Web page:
As we approach a new year and a new decade, we thought we’d bring you a few highlights from the last 12 months in The Fire Fighters Charity.
We kicked off 2019 with some very good news. Our annual Bag It and Bank It textiles recycling championship smashed last year’s totals, both in terms of weights and money raised. The donated textiles collected from 809 fire stations weighed in at a whopping 312 tonnes and raised an incredible £68,145. That’s the equivalent of over 40 elephants. Or to put it into language our fire and rescue service community might speak, it’s around 19 fire engines worth of shirts, shoes and woolly jumpers collected in one month. But we want to do even better this year, with the target set for raising £70,000 during January 2020.
We’ve had a number of specialist weeks at our three centres this year, with more to come in the New Year. In February, Marine Court hosted a functional drills week to help beneficiaries prepare both mentally and physically for their return to work after injury or long-term illness. The targeted week was the brainchild of Exercise Therapists Kirsty Gladdis and Craig Williamson: “We’d spoken to a few beneficiaries about a physical focus to help get them ready for the fitness test, but the more we spoke to, the more we realised there was also a huge psychological block about returning to work as well,” says Kirsty. “People worry about passing their fitness test after being off sick for a while, and this helped us shape our focus for planning the week.”
In March we received some very welcome news from The Telegraph. As one of three charities to benefit from the Charity Christmas Appeal running throughout December and January, they presented us with a cheque for nearly £150,000 in March. Not only did their readers raise this whopping amount for us, but their features also helped to highlight the mental and physical challenges fire and rescue personnel across the UK are facing every day, and the work the Charity is doing to help. We joined Changing Faces, a charity that provides advice and support for people living with a visible difference, and YoungMinds, which is dedicated to providing a lifeline to parents and carers to prevent young people from coming to harm.
Stations to continue to come out in their droves to support our Autoglym National Car Wash championship, and in April, we announced the winners. In just one year, the combined efforts of fire stations across the UK raised a quarter of a million pounds for the Charity, which is a fantastic figure. Slough fire station held onto their position at the top of the table, raising £3,618.35. We also announced that we would be offering twice the chances to win in our national league from this year, splitting the annual competition into two six-month slots.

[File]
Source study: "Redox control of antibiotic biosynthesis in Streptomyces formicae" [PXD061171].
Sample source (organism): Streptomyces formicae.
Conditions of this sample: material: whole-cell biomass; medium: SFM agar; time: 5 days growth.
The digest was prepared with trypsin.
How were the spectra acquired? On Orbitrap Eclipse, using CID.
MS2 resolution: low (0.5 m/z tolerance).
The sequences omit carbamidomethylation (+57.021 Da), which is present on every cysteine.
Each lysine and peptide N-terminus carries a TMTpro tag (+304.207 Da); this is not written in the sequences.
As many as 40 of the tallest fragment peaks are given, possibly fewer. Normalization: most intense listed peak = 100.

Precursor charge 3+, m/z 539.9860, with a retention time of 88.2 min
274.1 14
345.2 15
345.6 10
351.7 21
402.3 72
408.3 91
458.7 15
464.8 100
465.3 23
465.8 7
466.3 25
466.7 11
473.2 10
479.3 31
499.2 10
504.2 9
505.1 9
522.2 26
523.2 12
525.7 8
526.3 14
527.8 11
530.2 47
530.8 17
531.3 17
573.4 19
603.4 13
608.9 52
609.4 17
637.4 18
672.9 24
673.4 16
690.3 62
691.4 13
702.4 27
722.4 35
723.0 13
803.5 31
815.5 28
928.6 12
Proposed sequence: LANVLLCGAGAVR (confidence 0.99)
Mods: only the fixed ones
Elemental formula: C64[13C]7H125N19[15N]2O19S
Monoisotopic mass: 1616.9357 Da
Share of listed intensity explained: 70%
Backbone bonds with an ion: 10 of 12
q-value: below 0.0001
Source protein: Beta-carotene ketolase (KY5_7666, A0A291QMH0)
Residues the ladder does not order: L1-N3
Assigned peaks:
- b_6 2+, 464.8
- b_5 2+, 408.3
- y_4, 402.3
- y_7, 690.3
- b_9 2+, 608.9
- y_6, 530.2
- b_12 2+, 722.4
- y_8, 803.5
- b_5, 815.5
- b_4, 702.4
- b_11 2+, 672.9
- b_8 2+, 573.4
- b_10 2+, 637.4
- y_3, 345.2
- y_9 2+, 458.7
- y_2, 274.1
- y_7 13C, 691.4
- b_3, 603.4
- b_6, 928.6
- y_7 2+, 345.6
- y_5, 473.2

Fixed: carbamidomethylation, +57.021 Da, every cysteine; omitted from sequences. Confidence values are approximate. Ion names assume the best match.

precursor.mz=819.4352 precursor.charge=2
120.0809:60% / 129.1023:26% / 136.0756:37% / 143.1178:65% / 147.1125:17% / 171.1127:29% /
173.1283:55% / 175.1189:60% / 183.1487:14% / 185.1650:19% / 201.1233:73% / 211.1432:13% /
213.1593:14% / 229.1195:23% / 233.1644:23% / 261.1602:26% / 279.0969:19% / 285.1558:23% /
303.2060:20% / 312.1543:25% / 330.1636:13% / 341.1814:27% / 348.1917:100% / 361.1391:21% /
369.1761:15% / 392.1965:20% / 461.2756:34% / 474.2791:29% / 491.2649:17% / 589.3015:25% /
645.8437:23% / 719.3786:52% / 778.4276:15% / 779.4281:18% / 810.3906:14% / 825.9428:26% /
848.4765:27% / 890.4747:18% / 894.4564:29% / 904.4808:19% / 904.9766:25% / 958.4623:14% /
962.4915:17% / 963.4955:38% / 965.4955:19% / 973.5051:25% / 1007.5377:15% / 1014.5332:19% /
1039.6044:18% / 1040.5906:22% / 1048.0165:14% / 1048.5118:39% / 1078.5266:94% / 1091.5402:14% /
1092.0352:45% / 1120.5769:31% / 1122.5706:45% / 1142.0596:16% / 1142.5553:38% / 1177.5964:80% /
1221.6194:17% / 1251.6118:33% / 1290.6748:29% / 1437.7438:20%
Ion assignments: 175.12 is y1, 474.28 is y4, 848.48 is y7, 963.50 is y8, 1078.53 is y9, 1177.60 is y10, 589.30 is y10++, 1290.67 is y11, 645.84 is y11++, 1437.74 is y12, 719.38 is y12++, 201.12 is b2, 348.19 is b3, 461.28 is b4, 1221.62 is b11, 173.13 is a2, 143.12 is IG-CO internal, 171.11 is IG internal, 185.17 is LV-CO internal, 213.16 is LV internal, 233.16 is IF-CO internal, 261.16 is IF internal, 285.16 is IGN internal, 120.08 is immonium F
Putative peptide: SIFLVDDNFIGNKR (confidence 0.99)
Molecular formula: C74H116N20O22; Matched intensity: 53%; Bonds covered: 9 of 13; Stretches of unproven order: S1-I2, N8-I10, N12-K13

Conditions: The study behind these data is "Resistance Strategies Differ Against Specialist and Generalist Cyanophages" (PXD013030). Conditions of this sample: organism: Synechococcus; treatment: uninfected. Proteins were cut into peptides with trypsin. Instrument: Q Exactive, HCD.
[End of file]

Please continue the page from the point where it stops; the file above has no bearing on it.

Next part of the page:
We have some amazing fundraisers who achieve superhuman feats in our name. Gloucestershire firefighter and semi-professional rugby player Sasha Acheson walked her way into the record books for being the first person to walk the width of the country in a month, covering the equivalent distance of a marathon a day in May. She decided to tackle this amazing feat as a way of keeping herself physically and mentally active when a shoulder injury meant she could neither work nor play rugby, and she was awaiting her operation. “The feeling of achievement every day is what kept me going, knowing I was doing good,” she says. “I just concentrated on putting one foot in front of the other, and some days were tougher than others, but there was never an option not to do it, because I was accountable to our Charity. My aim was to get a donation every day, no matter how small.”
In June the first Child and Family Week of the year opened its arms to some unique families, each with their own complex needs. They were invited to attend a week at Harcombe House and spend time together and with other families in a similar situation. “Just because a family has more complicated requirements than another doesn’t mean they are any less deserving of a holiday,” says the Charity’s Welfare Services Lead, Carrie Pearce. “It’s so important to be able to offer families time away from the pressures and stresses of everyday life and spend some quality time together.”
We absolutely love watching the amazing things people get up to with their fundraising, and this Summer, London Fire Brigade did not disappoint. A team of firefighters made it to the top ten of the Red Bull Soap Box Race at Alexandra Palace. They converted an old Olympic bobsleigh into a fire engine and then threw themselves down the course. “It was an absolutely brilliant day and we had so much fun,” says Croydon firefighter Emma Watling. “The team survived, the Firebob came back in one piece, and we’re all so happy to have come seventh out of 66 teams! We’re very happy, Captain Peet Boxhall got to the end of the track in 39.95 seconds, which is not too shabby at all.”